While the hospitality industry has been allowed to partially re-open (under exception of localised lockdown in Aberdeen), earlier drastic Government restrictions mean brewers across Scotland will require extraordinary measures to weather the COVID-19 pandemic. Short-term stringent measures will no doubt have long-term consequences across the sector.
Breweries across Scotland, small and large alike, have been left reeling by the enforced closure of pubs, bars and restaurants earlier this year. While breweries and distribution centres could remain operational, the temporary closure of on-trade resulted in beer-making companies facing immediate profit hits and cash-flow issues.
An unprecedented reduction in demand for beers and other alcohol resulted in a major shut-down of the brewing process which, despite Government intervention, may result in further business closures and job losses. Issues with supply chains and packaging increases the risk of any stock being produced going to waste.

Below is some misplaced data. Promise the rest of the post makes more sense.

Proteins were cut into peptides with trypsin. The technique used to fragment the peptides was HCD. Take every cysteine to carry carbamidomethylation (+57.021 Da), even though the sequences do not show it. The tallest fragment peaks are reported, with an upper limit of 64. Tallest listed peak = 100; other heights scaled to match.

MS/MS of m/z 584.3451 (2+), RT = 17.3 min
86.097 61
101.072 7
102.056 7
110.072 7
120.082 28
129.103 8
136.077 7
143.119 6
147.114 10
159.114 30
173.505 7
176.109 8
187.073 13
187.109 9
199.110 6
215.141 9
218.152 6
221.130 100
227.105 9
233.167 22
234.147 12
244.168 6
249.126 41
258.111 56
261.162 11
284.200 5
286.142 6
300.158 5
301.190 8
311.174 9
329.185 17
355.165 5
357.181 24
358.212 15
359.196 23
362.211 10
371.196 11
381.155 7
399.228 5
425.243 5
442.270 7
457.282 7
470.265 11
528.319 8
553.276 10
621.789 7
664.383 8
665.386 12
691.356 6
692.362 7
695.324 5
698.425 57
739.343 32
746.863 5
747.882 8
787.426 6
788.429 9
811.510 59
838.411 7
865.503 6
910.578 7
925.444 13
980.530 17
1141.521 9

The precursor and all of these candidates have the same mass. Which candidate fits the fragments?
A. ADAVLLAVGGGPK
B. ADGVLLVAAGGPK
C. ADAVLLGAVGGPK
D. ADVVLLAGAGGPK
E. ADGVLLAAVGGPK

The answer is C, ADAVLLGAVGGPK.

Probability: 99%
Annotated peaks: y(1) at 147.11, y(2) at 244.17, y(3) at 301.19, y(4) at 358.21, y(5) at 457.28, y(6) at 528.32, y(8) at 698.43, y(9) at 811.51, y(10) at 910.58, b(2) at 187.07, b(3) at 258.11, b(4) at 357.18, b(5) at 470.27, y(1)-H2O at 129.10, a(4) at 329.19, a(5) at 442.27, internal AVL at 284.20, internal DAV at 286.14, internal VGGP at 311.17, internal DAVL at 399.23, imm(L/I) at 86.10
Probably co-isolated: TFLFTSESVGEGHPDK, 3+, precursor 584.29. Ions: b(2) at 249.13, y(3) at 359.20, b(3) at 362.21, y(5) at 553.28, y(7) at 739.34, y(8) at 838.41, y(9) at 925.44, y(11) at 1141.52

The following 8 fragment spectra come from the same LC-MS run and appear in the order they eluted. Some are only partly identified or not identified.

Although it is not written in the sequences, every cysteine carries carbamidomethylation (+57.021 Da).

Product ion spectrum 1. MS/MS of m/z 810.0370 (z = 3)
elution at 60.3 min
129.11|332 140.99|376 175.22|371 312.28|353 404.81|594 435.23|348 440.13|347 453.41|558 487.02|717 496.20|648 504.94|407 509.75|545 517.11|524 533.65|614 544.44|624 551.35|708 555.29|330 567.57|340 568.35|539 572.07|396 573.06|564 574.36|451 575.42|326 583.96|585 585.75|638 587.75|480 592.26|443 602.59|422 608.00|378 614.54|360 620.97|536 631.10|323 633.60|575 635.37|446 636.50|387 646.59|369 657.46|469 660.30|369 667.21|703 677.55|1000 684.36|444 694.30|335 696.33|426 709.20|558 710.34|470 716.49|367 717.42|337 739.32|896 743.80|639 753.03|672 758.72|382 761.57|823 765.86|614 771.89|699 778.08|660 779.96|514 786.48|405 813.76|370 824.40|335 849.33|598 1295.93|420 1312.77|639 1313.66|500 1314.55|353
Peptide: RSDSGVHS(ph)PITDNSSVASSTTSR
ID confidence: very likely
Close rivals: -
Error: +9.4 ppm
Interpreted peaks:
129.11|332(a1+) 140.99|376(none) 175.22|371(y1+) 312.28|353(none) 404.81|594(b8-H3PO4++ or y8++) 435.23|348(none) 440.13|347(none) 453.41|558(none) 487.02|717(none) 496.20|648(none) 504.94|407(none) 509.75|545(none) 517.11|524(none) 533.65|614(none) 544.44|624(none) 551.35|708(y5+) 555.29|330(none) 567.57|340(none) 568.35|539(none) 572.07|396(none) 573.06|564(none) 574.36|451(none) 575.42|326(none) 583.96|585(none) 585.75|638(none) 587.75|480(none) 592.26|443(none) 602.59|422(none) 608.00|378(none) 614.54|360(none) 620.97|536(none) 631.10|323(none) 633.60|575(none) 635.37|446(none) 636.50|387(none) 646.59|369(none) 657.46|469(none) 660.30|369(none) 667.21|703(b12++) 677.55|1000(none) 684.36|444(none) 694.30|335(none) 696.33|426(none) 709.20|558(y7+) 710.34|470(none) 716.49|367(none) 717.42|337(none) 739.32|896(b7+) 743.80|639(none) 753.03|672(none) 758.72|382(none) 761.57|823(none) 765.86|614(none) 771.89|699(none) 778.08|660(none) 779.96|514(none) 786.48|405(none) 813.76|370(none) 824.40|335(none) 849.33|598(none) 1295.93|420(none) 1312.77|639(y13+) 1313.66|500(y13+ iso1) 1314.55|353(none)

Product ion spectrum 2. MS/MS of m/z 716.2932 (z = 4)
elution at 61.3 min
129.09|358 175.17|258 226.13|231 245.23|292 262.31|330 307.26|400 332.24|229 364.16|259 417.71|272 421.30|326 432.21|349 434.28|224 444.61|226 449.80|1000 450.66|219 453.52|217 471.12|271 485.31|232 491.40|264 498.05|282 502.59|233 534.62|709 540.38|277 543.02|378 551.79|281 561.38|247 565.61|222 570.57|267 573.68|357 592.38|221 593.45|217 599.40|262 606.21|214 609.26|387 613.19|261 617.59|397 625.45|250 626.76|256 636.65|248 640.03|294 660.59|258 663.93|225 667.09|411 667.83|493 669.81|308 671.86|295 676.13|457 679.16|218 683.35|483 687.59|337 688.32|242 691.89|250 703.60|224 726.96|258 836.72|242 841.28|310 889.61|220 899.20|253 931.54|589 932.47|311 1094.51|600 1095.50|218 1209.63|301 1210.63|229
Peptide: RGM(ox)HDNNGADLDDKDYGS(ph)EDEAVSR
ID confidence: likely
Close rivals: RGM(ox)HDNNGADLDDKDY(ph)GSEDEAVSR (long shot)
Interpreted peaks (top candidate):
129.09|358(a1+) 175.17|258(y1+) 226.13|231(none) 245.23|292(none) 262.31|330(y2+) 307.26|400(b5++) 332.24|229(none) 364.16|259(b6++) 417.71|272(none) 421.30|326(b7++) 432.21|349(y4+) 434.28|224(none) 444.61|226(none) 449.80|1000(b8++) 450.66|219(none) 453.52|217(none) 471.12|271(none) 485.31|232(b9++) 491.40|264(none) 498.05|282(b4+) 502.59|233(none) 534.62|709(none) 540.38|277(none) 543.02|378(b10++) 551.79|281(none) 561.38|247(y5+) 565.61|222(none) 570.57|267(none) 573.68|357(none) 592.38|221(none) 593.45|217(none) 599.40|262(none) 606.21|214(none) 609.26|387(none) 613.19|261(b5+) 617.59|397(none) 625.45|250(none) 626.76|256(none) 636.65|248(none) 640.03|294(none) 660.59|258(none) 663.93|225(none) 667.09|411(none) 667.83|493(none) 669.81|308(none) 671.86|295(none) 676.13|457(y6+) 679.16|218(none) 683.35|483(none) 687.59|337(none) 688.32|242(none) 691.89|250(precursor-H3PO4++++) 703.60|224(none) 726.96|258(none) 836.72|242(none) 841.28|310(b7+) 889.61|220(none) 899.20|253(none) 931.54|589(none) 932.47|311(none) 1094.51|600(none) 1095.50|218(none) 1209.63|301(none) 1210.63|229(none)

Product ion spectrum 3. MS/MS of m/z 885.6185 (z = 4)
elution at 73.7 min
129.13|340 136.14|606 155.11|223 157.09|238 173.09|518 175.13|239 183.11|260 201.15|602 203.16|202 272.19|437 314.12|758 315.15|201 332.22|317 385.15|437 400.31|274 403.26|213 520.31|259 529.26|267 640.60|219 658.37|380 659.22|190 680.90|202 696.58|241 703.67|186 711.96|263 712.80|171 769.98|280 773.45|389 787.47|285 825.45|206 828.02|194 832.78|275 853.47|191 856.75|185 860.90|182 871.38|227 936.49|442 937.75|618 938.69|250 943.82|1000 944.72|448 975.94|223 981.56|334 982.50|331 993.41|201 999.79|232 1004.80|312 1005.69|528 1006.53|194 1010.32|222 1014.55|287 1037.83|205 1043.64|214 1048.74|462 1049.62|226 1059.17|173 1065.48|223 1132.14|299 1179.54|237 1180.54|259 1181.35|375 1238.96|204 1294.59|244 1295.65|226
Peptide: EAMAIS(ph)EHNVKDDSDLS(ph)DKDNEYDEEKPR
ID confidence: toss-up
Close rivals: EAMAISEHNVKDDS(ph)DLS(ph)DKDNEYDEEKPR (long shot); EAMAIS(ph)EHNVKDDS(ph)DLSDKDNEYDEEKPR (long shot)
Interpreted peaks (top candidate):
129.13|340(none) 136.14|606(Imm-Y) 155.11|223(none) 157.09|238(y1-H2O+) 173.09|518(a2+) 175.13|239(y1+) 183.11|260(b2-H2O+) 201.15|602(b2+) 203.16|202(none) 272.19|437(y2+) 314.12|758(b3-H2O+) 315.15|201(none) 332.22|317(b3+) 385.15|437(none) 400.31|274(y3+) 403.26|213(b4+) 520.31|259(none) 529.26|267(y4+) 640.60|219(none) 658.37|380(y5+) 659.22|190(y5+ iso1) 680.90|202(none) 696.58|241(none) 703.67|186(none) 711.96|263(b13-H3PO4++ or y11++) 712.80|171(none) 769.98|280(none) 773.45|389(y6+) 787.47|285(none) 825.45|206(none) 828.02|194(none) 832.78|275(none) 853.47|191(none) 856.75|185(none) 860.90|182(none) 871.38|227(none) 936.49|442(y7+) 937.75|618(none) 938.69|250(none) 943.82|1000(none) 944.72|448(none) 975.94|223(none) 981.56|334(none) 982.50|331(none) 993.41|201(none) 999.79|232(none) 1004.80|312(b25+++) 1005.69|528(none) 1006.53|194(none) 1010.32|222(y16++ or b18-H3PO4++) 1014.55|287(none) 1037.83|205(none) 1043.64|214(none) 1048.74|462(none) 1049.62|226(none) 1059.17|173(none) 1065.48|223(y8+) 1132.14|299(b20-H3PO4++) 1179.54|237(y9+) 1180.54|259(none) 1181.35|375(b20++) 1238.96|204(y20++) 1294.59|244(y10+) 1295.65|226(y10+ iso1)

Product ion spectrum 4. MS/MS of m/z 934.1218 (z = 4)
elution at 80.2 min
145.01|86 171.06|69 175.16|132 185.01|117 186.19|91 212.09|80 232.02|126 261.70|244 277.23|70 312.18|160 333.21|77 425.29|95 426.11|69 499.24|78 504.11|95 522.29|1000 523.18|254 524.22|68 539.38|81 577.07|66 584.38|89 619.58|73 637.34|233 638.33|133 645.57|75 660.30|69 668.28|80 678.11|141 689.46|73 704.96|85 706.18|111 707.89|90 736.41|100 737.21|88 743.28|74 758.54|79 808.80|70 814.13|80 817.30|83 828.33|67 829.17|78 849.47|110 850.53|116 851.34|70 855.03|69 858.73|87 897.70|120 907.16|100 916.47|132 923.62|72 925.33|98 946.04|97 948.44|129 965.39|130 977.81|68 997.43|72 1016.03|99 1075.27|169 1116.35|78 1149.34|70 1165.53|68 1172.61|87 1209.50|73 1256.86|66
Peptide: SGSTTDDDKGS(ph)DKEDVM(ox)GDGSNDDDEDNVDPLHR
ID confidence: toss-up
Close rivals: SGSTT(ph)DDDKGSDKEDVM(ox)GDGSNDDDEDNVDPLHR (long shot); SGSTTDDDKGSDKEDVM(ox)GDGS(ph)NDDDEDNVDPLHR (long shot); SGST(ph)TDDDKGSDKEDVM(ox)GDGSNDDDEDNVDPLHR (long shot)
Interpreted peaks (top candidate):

A number of beer-making businesses also own bars and restaurants throughout the country which, although many may have re-opened, may have been detrimentally affected by initial contradictory government advice and which will require to adhere to social distancing guidelines. Social distancing measures have also resulted in any public tours offered by breweries being cancelled indefinitely.
The ongoing restrictions and lack of demand for draughts and other beers may have left breweries with uncertainty as to when to restart their brewing processes, where these have been reduced or stopped altogether.
Beer-making businesses have the daunting task of finding alternative methods of getting beers to customers in order to survive the current climate.
At the start of lockdown, drinks with friends, family and colleagues initially re-located from in-person at pubs and restaurants to virtual gatherings, via various social media platforms. The focus for many brewers at that time shifted from on-trade to off-trade, where supermarkets and other stores were often struggling to keep shelves stocked. Panic buying was not restricted solely to toilet paper and pasta.